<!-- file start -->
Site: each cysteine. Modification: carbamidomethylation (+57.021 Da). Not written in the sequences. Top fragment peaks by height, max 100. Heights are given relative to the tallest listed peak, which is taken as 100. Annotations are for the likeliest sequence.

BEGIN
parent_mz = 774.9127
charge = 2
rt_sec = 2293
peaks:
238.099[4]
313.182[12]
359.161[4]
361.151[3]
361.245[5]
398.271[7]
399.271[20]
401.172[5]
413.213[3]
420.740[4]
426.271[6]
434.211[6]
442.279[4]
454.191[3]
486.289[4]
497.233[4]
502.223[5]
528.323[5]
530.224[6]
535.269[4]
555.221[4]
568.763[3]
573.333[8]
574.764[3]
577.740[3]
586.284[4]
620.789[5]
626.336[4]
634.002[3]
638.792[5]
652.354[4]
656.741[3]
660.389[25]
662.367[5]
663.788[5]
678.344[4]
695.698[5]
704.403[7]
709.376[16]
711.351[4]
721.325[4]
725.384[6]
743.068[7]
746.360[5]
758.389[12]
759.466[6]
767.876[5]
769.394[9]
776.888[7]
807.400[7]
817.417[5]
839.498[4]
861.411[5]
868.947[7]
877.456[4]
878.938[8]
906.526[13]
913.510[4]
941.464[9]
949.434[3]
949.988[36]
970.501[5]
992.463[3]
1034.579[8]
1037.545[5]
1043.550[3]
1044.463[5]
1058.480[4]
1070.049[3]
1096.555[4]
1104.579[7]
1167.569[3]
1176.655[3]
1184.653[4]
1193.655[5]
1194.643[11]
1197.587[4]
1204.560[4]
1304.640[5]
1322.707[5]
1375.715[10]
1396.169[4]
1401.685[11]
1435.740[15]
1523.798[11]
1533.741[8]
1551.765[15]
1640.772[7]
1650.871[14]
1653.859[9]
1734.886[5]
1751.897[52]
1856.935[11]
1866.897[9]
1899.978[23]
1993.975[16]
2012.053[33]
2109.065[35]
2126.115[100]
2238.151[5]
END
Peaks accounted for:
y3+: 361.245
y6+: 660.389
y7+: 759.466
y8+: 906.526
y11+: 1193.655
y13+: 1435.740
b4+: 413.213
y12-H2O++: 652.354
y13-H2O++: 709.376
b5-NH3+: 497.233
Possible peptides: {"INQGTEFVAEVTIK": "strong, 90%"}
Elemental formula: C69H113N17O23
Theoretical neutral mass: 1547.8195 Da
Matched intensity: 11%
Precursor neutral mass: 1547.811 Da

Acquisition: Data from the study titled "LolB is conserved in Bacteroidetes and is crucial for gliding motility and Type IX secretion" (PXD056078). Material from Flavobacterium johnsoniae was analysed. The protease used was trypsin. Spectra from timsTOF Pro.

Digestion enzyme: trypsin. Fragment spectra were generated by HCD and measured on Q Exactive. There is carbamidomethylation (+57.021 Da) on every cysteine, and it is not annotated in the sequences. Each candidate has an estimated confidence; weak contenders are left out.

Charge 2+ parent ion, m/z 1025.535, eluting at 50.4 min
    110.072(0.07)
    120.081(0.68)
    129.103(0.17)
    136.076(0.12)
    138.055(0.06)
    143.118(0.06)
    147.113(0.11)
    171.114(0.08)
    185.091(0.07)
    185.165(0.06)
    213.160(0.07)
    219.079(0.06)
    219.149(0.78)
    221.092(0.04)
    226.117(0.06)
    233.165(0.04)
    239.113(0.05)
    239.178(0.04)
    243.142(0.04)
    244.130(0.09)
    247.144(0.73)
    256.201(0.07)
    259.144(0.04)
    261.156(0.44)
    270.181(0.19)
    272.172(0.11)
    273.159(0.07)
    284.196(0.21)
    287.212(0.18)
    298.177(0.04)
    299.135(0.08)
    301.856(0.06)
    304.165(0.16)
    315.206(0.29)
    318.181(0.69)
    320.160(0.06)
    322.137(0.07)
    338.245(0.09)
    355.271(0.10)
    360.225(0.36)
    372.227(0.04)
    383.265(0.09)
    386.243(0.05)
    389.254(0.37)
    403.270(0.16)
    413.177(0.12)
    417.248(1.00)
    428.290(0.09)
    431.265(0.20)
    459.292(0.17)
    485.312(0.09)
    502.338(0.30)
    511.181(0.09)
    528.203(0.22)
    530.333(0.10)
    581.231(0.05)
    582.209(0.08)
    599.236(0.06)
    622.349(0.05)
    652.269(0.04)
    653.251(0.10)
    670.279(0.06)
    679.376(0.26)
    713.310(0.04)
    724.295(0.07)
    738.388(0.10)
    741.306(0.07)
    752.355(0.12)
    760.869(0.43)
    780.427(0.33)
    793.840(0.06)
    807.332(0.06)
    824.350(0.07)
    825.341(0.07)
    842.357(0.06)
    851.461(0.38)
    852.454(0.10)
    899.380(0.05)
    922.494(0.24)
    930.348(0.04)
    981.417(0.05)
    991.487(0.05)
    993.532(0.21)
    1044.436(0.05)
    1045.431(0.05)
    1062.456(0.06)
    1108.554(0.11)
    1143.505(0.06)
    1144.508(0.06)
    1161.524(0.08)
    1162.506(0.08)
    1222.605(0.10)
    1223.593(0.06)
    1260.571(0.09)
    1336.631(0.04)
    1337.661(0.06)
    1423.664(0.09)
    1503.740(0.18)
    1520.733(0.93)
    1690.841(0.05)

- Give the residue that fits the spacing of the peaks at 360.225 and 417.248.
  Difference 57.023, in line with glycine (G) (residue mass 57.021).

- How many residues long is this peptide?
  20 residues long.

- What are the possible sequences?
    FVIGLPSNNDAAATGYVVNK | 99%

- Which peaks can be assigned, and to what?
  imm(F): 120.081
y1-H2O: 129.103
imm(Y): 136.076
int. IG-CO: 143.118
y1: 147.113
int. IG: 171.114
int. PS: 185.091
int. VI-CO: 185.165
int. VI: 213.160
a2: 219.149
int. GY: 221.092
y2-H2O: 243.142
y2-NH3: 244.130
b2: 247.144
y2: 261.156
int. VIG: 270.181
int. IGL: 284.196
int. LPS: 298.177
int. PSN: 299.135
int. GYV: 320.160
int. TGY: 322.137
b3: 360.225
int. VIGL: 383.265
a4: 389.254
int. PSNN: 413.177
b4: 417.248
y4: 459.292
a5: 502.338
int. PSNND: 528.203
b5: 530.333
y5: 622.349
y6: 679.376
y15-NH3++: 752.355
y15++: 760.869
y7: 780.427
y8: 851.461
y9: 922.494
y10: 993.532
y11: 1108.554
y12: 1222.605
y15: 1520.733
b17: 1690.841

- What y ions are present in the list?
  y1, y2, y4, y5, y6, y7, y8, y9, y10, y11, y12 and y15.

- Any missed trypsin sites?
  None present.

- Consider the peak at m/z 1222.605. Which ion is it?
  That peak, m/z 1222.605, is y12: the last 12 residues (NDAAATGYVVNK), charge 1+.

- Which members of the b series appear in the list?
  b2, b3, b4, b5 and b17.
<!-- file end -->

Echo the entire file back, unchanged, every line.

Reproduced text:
Site: each cysteine. Modification: carbamidomethylation (+57.021 Da). Not written in the sequences. Top fragment peaks by height, max 100. Heights are given relative to the tallest listed peak, which is taken as 100. Annotations are for the likeliest sequence.

BEGIN
parent_mz = 774.9127
charge = 2
rt_sec = 2293
peaks:
238.099[4]
313.182[12]
359.161[4]
361.151[3]
361.245[5]
398.271[7]
399.271[20]
401.172[5]
413.213[3]
420.740[4]
426.271[6]
434.211[6]
442.279[4]
454.191[3]
486.289[4]
497.233[4]
502.223[5]
528.323[5]
530.224[6]
535.269[4]
555.221[4]
568.763[3]
573.333[8]
574.764[3]
577.740[3]
586.284[4]
620.789[5]
626.336[4]
634.002[3]
638.792[5]
652.354[4]
656.741[3]
660.389[25]
662.367[5]
663.788[5]
678.344[4]
695.698[5]
704.403[7]
709.376[16]
711.351[4]
721.325[4]
725.384[6]
743.068[7]
746.360[5]
758.389[12]
759.466[6]
767.876[5]
769.394[9]
776.888[7]
807.400[7]
817.417[5]
839.498[4]
861.411[5]
868.947[7]
877.456[4]
878.938[8]
906.526[13]
913.510[4]
941.464[9]
949.434[3]
949.988[36]
970.501[5]
992.463[3]
1034.579[8]
1037.545[5]
1043.550[3]
1044.463[5]
1058.480[4]
1070.049[3]
1096.555[4]
1104.579[7]
1167.569[3]
1176.655[3]
1184.653[4]
1193.655[5]
1194.643[11]
1197.587[4]
1204.560[4]
1304.640[5]
1322.707[5]
1375.715[10]
1396.169[4]
1401.685[11]
1435.740[15]
1523.798[11]
1533.741[8]
1551.765[15]
1640.772[7]
1650.871[14]
1653.859[9]
1734.886[5]
1751.897[52]
1856.935[11]
1866.897[9]
1899.978[23]
1993.975[16]
2012.053[33]
2109.065[35]
2126.115[100]
2238.151[5]
END
Peaks accounted for:
y3+: 361.245
y6+: 660.389
y7+: 759.466
y8+: 906.526
y11+: 1193.655
y13+: 1435.740
b4+: 413.213
y12-H2O++: 652.354
y13-H2O++: 709.376
b5-NH3+: 497.233
Possible peptides: {"INQGTEFVAEVTIK": "strong, 90%"}
Elemental formula: C69H113N17O23
Theoretical neutral mass: 1547.8195 Da
Matched intensity: 11%
Precursor neutral mass: 1547.811 Da

Acquisition: Data from the study titled "LolB is conserved in Bacteroidetes and is crucial for gliding motility and Type IX secretion" (PXD056078). Material from Flavobacterium johnsoniae was analysed. The protease used was trypsin. Spectra from timsTOF Pro.

Digestion enzyme: trypsin. Fragment spectra were generated by HCD and measured on Q Exactive. There is carbamidomethylation (+57.021 Da) on every cysteine, and it is not annotated in the sequences. Each candidate has an estimated confidence; weak contenders are left out.

Charge 2+ parent ion, m/z 1025.535, eluting at 50.4 min
    110.072(0.07)
    120.081(0.68)
    129.103(0.17)
    136.076(0.12)
    138.055(0.06)
    143.118(0.06)
    147.113(0.11)
    171.114(0.08)
    185.091(0.07)
    185.165(0.06)
    213.160(0.07)
    219.079(0.06)
    219.149(0.78)
    221.092(0.04)
    226.117(0.06)
    233.165(0.04)
    239.113(0.05)
    239.178(0.04)
    243.142(0.04)
    244.130(0.09)
    247.144(0.73)
    256.201(0.07)
    259.144(0.04)
    261.156(0.44)
    270.181(0.19)
    272.172(0.11)
    273.159(0.07)
    284.196(0.21)
    287.212(0.18)
    298.177(0.04)
    299.135(0.08)
    301.856(0.06)
    304.165(0.16)
    315.206(0.29)
    318.181(0.69)
    320.160(0.06)
    322.137(0.07)
    338.245(0.09)
    355.271(0.10)
    360.225(0.36)
    372.227(0.04)
    383.265(0.09)
    386.243(0.05)
    389.254(0.37)
    403.270(0.16)
    413.177(0.12)
    417.248(1.00)
    428.290(0.09)
    431.265(0.20)
    459.292(0.17)
    485.312(0.09)
    502.338(0.30)
    511.181(0.09)
    528.203(0.22)
    530.333(0.10)
    581.231(0.05)
    582.209(0.08)
    599.236(0.06)
    622.349(0.05)
    652.269(0.04)
    653.251(0.10)
    670.279(0.06)
    679.376(0.26)
    713.310(0.04)
    724.295(0.07)
    738.388(0.10)
    741.306(0.07)
    752.355(0.12)
    760.869(0.43)
    780.427(0.33)
    793.840(0.06)
    807.332(0.06)
    824.350(0.07)
    825.341(0.07)
    842.357(0.06)
    851.461(0.38)
    852.454(0.10)
    899.380(0.05)
    922.494(0.24)
    930.348(0.04)
    981.417(0.05)
    991.487(0.05)
    993.532(0.21)
    1044.436(0.05)
    1045.431(0.05)
    1062.456(0.06)
    1108.554(0.11)
    1143.505(0.06)
    1144.508(0.06)
    1161.524(0.08)
    1162.506(0.08)
    1222.605(0.10)
    1223.593(0.06)
    1260.571(0.09)
    1336.631(0.04)
    1337.661(0.06)
    1423.664(0.09)
    1503.740(0.18)
    1520.733(0.93)
    1690.841(0.05)

- Give the residue that fits the spacing of the peaks at 360.225 and 417.248.
  Difference 57.023, in line with glycine (G) (residue mass 57.021).

- How many residues long is this peptide?
  20 residues long.

- What are the possible sequences?
    FVIGLPSNNDAAATGYVVNK | 99%

- Which peaks can be assigned, and to what?
  imm(F): 120.081
y1-H2O: 129.103
imm(Y): 136.076
int. IG-CO: 143.118
y1: 147.113
int. IG: 171.114
int. PS: 185.091
int. VI-CO: 185.165
int. VI: 213.160
a2: 219.149
int. GY: 221.092
y2-H2O: 243.142
y2-NH3: 244.130
b2: 247.144
y2: 261.156
int. VIG: 270.181
int. IGL: 284.196
int. LPS: 298.177
int. PSN: 299.135
int. GYV: 320.160
int. TGY: 322.137
b3: 360.225
int. VIGL: 383.265
a4: 389.254
int. PSNN: 413.177
b4: 417.248
y4: 459.292
a5: 502.338
int. PSNND: 528.203
b5: 530.333
y5: 622.349
y6: 679.376
y15-NH3++: 752.355
y15++: 760.869
y7: 780.427
y8: 851.461
y9: 922.494
y10: 993.532
y11: 1108.554
y12: 1222.605
y15: 1520.733
b17: 1690.841

- What y ions are present in the list?
  y1, y2, y4, y5, y6, y7, y8, y9, y10, y11, y12 and y15.

- Any missed trypsin sites?
  None present.

- Consider the peak at m/z 1222.605. Which ion is it?
  That peak, m/z 1222.605, is y12: the last 12 residues (NDAAATGYVVNK), charge 1+.

- Which members of the b series appear in the list?
  b2, b3, b4, b5 and b17.